Disability Discrimination Act 1992
The Disability Discrimination Act 1992 (DDA) provides legal protection for everyone in Australia against discrimination based on disability.
Disability discrimination occurs when people with disability are treated less favourably than people without disability. It also occurs when people are treated less fairly because they are relatives, friends, carers, co-workers or associates of a person with disability. Disability discrimination can be direct or indirect.
Under the DDA, the definition of the term “disability” is very broad. This means that people you might not regard as having disability, and people who may not even think of themselves as having a disability, are included.
The Disability Discrimination Act’s definition of disability includes:
- Physical disability
- Intellectual disability
- Psychiatric disability
- Sensory disability
- Neurological disability
- Learning disability
- Physical disfigurement
- The presence in the body of disease-causing organisms.
While some people are born with disability, many people acquire disability throughout their lives. Disability can be visible or non-visible.
The DDA protects against discrimination of disability that a person:
- Has now
- Has had in the past (for example: a past episode of mental illness)
- May have in the future (e.g. a family history of disability which a person may also develop)
- Is believed to have.
The DDA also protects people who may be discriminated against because they:
- Are accompanied by an assistant, interpreter or reader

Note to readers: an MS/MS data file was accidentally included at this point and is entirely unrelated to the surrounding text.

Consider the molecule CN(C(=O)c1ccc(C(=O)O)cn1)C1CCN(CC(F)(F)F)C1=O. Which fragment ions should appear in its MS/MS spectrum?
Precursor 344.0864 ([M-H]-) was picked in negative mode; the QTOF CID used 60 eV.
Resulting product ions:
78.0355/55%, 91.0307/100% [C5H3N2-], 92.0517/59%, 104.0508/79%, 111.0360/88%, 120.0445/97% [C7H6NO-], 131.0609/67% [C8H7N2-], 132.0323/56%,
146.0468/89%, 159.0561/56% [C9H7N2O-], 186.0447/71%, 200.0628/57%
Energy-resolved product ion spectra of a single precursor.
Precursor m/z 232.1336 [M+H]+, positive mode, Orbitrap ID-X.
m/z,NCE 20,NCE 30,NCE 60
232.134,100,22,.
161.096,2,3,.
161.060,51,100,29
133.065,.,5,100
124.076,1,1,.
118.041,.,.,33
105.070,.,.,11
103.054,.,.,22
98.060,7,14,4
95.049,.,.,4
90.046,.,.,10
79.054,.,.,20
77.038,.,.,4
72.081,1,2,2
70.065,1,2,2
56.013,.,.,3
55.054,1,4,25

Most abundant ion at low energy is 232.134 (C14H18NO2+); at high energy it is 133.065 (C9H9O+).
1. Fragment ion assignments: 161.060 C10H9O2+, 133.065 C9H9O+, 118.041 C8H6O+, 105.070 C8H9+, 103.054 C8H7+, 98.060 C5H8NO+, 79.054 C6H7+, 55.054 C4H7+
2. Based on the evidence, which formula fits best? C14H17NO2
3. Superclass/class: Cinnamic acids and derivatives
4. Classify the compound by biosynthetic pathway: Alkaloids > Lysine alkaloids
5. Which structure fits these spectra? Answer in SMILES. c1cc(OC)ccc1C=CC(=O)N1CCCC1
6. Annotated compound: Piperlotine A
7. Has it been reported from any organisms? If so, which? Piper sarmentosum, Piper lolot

- Are accompanied by a trained assistance animal, such as a guide or hearing dog or
- Use equipment or an aid, such as a wheelchair or a hearing aid.
The DDA makes it unlawful to discriminate against people with disability in the following areas:
- Access to premises used by the public
- Provision of goods, services and facilities
- Buying land
- Activities of clubs and associations
- Administration of Commonwealth Government laws and programs.
In regards to employment, the DDA prohibits discrimination against people with disability throughout all stages of the employment process, including:
- Recruitment processes such as advertising, interviewing, and other selection processes
- Decisions on who will get the job
- Terms and conditions of employment such as pay rates, work hours, job design and leave entitlements
- Promotion, transfer, training or other benefits associated with employment or
- Termination of employment, demotion or retrenchment.
The DDA is administered by the Australian Human Rights Commission. Individuals can lodge complaints of breaches of the DDA with the Commission in writing, by phone or online.
Visit the Australian Human Rights Commission for more information.